New Year's Day in Georgia means one thing. A plate of black-eyed peas & greens. They say the peas are for luck and the greens are for money in the coming year. The greens might be collards, mustard or turnip greens. City folk, or newcomers trying to fit in, might even eat spinach. I don't condone such an alteration of tradition but to each his own. As always, we'll have cornbread with our legumes pursuant to Georgia Code 1-1-1. Rules are rules. And of course, the pig has his role. Somewhere in there you'll find a hog jowl, a ham hock, streak-o-lean, fatback, salt pork, maybe even a pig ear or foot for the really dedicated.
There's a legend, that may or may not be apocryphal, that goes with this tradition. It's plausible and also the 150th anniversary of the legend, so it's worth a mention.
150 years ago this fall, Sherman marched across Georgia. And unlike the historical revision on the Georgia Historical Society's new Scalawag Sign on Sherman's March to the Sea, they crossed the state, from Rome to Savannah, like a swarm of locusts, stealing everything that wasn't nailed down and half of everything that was. The rest they just burned.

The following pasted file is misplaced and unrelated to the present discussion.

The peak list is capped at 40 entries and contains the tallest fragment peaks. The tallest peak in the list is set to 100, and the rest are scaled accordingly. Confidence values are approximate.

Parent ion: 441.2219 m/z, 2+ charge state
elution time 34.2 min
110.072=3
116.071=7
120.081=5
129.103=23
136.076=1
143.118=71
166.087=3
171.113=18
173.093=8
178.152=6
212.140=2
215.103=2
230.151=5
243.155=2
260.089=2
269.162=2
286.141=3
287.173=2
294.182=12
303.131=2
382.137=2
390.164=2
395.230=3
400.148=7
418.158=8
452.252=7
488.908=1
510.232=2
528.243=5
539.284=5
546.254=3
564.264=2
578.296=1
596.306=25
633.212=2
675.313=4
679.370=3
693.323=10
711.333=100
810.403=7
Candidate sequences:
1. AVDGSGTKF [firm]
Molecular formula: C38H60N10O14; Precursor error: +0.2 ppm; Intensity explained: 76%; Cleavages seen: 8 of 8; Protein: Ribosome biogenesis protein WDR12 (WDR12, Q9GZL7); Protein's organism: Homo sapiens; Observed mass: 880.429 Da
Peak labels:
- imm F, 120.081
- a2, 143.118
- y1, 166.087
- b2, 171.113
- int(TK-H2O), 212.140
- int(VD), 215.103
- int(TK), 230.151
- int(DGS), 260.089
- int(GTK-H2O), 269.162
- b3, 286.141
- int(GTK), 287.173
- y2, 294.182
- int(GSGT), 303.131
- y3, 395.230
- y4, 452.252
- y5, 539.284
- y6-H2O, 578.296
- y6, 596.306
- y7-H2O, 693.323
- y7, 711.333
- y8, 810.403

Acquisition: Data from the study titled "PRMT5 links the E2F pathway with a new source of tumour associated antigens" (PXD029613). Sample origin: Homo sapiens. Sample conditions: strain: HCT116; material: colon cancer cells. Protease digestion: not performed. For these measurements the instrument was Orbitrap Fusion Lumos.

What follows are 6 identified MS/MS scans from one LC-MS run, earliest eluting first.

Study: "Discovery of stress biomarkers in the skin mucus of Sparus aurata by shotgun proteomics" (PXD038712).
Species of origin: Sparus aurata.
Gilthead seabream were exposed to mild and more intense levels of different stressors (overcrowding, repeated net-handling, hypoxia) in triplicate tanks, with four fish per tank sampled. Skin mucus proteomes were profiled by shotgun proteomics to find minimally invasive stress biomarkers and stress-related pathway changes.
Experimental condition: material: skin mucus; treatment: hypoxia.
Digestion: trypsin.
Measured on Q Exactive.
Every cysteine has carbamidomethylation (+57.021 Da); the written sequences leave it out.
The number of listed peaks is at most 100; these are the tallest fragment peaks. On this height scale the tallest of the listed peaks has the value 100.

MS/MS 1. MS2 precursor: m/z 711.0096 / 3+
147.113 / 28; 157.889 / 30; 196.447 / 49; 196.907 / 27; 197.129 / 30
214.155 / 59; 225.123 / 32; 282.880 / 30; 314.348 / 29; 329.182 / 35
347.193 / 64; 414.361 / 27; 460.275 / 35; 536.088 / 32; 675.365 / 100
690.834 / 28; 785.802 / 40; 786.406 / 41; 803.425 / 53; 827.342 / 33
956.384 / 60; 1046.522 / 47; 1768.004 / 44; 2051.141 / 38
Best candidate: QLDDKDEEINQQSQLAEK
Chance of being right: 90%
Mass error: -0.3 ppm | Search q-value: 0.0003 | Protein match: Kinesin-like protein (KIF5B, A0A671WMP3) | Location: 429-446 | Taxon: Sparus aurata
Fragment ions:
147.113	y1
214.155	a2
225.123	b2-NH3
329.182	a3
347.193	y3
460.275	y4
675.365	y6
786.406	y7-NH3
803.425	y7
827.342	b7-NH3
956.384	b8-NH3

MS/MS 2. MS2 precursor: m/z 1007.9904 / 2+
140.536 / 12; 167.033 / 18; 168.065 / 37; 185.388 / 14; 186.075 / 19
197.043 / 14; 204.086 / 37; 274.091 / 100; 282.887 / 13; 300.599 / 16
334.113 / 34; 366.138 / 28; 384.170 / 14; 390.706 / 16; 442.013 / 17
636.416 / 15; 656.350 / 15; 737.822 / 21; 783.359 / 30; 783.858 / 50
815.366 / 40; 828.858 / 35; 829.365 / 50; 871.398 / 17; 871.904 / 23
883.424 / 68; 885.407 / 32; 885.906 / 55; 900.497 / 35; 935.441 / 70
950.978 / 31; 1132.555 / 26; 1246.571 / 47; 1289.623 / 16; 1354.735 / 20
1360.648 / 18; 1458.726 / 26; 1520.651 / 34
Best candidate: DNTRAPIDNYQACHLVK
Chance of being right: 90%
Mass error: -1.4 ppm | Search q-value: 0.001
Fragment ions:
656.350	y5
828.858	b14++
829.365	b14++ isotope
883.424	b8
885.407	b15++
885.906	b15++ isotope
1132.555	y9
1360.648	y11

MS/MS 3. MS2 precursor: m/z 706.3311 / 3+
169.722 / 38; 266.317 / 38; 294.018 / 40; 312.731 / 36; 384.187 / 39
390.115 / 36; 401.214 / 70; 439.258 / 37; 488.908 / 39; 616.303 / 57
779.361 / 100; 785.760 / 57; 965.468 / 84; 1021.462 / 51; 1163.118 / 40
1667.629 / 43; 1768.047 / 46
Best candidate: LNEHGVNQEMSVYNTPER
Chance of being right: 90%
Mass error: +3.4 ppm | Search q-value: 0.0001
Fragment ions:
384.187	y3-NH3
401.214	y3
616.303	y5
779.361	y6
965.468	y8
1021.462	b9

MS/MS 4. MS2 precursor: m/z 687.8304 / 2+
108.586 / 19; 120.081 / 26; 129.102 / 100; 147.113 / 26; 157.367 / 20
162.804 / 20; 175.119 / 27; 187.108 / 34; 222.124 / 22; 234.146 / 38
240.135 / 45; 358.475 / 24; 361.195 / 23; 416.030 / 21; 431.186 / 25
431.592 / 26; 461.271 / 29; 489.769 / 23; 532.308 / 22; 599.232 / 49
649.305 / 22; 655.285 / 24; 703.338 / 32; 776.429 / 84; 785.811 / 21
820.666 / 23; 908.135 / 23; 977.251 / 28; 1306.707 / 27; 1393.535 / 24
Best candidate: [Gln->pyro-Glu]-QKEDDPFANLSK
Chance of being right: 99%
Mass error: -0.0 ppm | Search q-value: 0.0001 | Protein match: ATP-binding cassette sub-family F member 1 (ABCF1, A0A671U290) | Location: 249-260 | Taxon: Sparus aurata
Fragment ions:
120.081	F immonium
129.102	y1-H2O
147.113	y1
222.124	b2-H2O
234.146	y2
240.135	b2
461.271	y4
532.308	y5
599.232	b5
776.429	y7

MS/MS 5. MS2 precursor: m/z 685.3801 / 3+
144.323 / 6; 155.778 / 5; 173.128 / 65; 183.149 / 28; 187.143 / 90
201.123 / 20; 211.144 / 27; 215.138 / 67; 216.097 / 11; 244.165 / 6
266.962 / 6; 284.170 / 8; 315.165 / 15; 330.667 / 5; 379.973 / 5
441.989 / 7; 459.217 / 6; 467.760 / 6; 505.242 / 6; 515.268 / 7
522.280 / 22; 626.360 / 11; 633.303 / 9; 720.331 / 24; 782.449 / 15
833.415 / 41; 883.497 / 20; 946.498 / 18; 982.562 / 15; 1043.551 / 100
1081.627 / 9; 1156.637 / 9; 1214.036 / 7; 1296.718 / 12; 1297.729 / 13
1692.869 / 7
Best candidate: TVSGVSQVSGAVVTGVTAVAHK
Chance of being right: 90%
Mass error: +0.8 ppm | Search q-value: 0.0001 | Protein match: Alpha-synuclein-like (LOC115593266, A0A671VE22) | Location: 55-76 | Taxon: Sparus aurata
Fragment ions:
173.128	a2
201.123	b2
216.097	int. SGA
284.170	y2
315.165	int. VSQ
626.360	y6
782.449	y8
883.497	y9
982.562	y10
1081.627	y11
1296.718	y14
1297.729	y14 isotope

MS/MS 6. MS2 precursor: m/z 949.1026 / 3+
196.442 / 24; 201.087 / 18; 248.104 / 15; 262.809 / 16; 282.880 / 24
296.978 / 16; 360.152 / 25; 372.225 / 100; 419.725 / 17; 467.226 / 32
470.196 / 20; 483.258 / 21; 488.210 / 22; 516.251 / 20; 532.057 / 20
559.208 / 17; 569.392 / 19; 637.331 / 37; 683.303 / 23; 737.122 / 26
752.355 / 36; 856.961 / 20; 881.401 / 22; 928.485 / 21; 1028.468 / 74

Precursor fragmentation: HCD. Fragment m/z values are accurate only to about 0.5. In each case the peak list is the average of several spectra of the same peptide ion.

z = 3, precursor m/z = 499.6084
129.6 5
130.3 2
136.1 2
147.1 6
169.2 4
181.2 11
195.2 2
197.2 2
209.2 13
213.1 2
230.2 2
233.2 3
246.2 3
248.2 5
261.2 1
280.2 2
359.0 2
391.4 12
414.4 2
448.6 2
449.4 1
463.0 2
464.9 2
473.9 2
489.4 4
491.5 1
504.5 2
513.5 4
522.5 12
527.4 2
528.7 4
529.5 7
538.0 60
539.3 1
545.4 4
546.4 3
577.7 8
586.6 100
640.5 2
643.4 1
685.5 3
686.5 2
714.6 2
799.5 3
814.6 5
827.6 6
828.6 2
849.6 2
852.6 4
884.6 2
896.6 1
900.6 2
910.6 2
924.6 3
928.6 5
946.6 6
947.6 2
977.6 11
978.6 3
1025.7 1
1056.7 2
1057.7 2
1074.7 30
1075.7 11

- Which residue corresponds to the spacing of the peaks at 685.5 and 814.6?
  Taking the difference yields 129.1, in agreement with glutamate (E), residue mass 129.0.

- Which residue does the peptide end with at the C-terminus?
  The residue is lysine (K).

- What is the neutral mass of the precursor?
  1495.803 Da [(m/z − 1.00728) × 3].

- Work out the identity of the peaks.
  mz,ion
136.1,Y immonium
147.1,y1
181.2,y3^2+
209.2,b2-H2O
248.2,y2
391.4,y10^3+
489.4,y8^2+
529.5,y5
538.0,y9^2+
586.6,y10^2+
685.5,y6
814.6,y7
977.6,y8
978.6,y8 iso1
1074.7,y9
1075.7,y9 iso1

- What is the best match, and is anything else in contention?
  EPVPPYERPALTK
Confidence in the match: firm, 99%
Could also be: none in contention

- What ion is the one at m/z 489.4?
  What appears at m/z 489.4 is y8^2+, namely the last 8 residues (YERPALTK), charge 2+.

But there was something they disregarded. A very important something. As Georgians stood in the smoldering ruins looking at what remained, they found that Sherman's army had turned their nose up at the peas and greens. Thinking it all silage for the animals they had carried off to eat themselves. The Yanks left these tasty morsels behind.
What the blue-clad bandits didn't realize is that it is not the cow's food. It's our food! So Georgians ate black-eyed peas and collards and whatever pork scraps the Yankees had refused to tote off. They washed it down with well water or "Confederate Coffee." And they survived. And then they rebuilt.
They also remembered. And, like the Hebrew Passover, they kept the tradition. They passed it to the next generation and told the story of when the plague came and God provided.
So tomorrow, we'll eat peas and greens. And we'll talk about it here. See you then!
Historian, self-proclaimed gentleman, agrarian-at-heart, & curator extraordinaire